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4 Factors to Consider for Your Student Motivation Action Plan

4 Factors to Consider for Your Student Motivation Action Plan

Without motivation, students have a hard time learning effectively. Sacramento California high school teacher and blogger, Larry Ferlazzo tackled this important topic of student motivation in his video titled, Helping Students Motivate Themselves. In the video, Ferlazzo points out the challenge educators face: creating the conditions in which students can bring desire and passion to the classroom.

He states that while extrinsic motivation, a common method used in facilitating motivation in students, has its time and place, it can also be detrimental to high order, creative thinking. He goes further to explain that extrinsic motivation tactics such as rewards, threats and incentives work better for basic, manual types of tasks. In order to boost student motivation, Ferlazzo suggests creating an environment where intrinsic motivation will flourish and describes the four elements associated with creating such an environment:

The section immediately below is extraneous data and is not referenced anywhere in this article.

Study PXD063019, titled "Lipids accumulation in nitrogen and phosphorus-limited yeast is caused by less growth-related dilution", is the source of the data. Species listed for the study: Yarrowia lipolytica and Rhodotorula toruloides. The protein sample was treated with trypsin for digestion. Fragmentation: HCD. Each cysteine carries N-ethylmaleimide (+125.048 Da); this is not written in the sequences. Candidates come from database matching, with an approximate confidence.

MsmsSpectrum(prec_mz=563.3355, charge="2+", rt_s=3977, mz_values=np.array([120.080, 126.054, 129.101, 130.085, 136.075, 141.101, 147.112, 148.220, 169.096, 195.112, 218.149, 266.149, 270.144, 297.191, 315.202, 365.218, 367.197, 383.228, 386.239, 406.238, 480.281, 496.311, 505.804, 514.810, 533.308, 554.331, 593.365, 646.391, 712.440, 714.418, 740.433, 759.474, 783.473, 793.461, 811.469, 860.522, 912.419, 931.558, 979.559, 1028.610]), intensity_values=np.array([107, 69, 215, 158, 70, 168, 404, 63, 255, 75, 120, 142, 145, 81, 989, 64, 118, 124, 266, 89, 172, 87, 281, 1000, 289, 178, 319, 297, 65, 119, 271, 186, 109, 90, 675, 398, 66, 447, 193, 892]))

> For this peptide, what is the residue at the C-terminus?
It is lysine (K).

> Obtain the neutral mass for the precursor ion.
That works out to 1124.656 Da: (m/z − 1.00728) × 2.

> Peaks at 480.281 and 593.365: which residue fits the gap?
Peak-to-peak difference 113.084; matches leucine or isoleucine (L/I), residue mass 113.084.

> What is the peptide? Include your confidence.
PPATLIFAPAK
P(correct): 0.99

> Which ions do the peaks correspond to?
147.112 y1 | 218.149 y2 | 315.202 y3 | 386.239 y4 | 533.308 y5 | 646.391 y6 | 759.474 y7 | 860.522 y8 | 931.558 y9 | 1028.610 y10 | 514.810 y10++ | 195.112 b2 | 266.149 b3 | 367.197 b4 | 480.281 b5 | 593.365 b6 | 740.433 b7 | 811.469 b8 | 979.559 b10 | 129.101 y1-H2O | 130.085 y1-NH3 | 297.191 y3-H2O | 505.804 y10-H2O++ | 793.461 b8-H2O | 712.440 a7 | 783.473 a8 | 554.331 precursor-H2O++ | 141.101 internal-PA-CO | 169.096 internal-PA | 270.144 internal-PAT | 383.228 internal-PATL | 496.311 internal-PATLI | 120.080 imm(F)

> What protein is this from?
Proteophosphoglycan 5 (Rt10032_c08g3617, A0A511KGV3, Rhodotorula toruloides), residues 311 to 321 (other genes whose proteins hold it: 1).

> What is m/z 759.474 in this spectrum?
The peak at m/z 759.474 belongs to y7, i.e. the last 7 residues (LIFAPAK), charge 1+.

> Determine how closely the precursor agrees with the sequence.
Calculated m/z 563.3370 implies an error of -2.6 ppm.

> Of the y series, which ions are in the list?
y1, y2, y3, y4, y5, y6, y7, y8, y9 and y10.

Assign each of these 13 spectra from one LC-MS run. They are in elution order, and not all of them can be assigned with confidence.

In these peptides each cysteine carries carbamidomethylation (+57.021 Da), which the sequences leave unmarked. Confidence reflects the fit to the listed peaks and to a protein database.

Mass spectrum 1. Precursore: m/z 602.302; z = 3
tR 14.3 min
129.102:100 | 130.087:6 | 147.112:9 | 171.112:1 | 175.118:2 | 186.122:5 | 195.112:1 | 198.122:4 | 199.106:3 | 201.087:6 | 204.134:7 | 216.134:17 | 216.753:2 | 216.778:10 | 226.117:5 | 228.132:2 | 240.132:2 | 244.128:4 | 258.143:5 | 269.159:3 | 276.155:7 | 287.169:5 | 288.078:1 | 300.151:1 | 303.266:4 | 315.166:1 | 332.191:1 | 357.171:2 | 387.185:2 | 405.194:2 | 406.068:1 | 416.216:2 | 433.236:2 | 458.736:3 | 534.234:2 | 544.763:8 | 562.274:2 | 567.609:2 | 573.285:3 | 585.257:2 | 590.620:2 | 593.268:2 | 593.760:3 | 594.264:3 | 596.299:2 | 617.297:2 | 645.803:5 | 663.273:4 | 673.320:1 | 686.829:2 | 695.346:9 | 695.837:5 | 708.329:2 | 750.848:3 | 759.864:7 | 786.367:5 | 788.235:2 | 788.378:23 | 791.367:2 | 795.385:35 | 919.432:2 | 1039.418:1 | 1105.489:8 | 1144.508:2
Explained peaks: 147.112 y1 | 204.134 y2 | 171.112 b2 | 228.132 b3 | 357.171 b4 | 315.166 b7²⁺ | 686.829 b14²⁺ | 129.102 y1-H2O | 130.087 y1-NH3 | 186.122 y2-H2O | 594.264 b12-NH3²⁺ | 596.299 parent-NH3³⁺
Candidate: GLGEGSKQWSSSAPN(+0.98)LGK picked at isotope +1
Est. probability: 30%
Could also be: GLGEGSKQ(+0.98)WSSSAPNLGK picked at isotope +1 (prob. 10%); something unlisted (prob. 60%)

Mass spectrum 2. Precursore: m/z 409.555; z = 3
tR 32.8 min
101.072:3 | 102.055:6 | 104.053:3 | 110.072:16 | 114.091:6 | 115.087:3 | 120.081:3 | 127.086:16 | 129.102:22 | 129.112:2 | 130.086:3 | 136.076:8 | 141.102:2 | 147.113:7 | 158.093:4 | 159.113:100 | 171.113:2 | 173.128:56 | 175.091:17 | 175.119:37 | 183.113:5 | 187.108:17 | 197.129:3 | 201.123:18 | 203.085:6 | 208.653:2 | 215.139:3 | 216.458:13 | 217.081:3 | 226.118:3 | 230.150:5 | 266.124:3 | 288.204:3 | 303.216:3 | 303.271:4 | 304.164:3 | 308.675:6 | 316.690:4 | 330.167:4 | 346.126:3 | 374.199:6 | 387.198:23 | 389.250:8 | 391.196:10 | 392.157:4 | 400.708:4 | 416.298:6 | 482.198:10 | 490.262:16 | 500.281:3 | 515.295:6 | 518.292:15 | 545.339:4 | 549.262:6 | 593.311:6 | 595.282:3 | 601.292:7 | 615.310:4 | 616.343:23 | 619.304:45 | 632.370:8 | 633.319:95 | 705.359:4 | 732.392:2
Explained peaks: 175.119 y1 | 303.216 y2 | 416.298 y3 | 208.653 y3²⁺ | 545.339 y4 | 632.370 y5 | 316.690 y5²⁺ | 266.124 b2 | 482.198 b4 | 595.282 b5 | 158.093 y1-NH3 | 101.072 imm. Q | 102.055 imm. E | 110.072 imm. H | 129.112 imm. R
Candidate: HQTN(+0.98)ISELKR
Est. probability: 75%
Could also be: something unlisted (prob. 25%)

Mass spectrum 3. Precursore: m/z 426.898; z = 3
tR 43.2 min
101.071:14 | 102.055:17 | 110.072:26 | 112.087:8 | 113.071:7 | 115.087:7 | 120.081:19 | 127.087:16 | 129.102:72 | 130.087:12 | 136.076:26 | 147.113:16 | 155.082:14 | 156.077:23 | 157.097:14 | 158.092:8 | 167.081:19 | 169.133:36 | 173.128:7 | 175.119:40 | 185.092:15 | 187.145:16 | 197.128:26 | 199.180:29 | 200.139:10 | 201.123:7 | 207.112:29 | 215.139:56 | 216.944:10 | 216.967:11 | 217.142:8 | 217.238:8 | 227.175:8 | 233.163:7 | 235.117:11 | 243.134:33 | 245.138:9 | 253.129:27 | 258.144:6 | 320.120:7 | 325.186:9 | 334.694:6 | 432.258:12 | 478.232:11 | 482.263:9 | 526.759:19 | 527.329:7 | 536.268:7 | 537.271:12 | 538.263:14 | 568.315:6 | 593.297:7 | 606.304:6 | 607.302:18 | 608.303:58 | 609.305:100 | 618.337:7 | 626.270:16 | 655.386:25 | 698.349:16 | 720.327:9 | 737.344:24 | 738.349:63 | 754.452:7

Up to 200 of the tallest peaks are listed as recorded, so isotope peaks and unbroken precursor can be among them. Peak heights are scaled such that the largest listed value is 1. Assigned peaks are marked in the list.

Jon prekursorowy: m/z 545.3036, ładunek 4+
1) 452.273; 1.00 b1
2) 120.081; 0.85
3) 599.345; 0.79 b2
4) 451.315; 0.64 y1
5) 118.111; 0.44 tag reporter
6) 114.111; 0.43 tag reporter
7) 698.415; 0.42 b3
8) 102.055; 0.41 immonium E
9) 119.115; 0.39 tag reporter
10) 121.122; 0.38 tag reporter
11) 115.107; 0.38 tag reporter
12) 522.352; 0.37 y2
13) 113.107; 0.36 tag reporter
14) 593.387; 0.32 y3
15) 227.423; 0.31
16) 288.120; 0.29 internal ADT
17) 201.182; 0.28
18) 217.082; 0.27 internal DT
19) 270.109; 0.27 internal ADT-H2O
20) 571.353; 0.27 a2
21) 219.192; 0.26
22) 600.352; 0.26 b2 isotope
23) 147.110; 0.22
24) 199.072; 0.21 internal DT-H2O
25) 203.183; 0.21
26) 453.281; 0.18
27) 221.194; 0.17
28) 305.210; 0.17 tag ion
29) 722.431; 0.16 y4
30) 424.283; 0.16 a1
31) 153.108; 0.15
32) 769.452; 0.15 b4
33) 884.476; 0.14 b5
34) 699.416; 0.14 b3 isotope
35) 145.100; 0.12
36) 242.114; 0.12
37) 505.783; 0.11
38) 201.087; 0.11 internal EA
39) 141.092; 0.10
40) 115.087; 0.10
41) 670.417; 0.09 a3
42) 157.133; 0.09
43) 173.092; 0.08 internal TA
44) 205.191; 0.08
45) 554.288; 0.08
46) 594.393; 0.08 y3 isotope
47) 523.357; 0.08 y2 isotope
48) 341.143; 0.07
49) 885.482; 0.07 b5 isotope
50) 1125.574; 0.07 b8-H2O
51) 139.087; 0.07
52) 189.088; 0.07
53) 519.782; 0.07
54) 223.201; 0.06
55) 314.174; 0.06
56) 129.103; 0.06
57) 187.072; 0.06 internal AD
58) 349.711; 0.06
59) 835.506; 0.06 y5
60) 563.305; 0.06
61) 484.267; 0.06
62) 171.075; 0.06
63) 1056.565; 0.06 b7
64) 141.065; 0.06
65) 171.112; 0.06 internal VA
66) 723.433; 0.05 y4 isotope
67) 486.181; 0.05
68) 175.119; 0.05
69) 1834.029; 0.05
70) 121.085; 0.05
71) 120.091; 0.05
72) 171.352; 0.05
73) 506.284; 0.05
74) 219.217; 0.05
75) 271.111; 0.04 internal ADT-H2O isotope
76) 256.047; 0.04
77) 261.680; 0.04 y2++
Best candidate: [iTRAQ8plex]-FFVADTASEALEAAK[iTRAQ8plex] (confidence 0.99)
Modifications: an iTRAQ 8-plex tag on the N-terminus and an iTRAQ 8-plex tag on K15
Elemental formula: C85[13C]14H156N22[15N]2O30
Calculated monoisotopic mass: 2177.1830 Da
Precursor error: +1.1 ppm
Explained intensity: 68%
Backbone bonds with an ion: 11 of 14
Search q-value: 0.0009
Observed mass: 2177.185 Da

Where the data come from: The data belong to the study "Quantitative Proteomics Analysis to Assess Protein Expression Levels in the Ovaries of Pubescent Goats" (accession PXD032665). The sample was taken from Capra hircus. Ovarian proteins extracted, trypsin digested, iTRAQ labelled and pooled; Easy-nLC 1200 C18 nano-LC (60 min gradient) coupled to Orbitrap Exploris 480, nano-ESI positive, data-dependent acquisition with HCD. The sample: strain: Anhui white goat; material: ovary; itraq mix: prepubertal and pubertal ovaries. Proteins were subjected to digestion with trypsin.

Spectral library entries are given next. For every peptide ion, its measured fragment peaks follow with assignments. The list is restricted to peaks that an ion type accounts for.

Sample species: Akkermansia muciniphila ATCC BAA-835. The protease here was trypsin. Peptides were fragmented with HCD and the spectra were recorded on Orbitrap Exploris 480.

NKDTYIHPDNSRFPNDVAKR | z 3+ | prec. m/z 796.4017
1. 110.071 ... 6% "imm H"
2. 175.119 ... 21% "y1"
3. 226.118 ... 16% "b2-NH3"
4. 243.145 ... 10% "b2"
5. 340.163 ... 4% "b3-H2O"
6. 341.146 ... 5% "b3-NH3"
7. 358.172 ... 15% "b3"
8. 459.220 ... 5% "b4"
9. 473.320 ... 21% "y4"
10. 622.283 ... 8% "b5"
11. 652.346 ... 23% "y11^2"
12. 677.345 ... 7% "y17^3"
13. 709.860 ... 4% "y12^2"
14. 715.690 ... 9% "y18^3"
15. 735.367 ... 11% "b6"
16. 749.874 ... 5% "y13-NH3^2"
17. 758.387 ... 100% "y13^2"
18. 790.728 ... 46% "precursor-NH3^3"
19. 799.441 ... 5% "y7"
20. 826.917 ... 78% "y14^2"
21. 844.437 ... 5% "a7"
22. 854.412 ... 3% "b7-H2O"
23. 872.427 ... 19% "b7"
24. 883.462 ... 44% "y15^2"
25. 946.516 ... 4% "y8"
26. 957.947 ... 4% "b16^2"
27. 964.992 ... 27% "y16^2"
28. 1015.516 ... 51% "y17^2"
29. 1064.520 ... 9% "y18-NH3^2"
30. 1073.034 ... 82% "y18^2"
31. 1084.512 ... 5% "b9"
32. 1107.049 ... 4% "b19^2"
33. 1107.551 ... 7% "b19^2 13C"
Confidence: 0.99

1. Autonomy – students have a say in how and what they do. For example giving students choices such as in project based learning
  2. Competence – this addresses the need for students to feel they have good odds at succeeding. For example, giving praise for effort as opposed to natural intelligence, helping students see their own growth, giving students opportunity to create their own knowledge through teaching others and inductive learning
  3. Relatedness – this area has to do with teacher-student relationships. Ferlazzo gives an example of how good teacher-student relationships can help teachers tailor their lessons in ways that are relevant to students’ dreams and hopes
  4. Relevance – student achievement can be greatly enhanced when they are able to see how what they’re learning applies to other situations, connects to their interests or helps them achieve their goals and visions

In this informative video, Ferlazzo gives detailed descriptions and specific examples (some from his own teaching experience) of how these four elements can be applied in the classroom:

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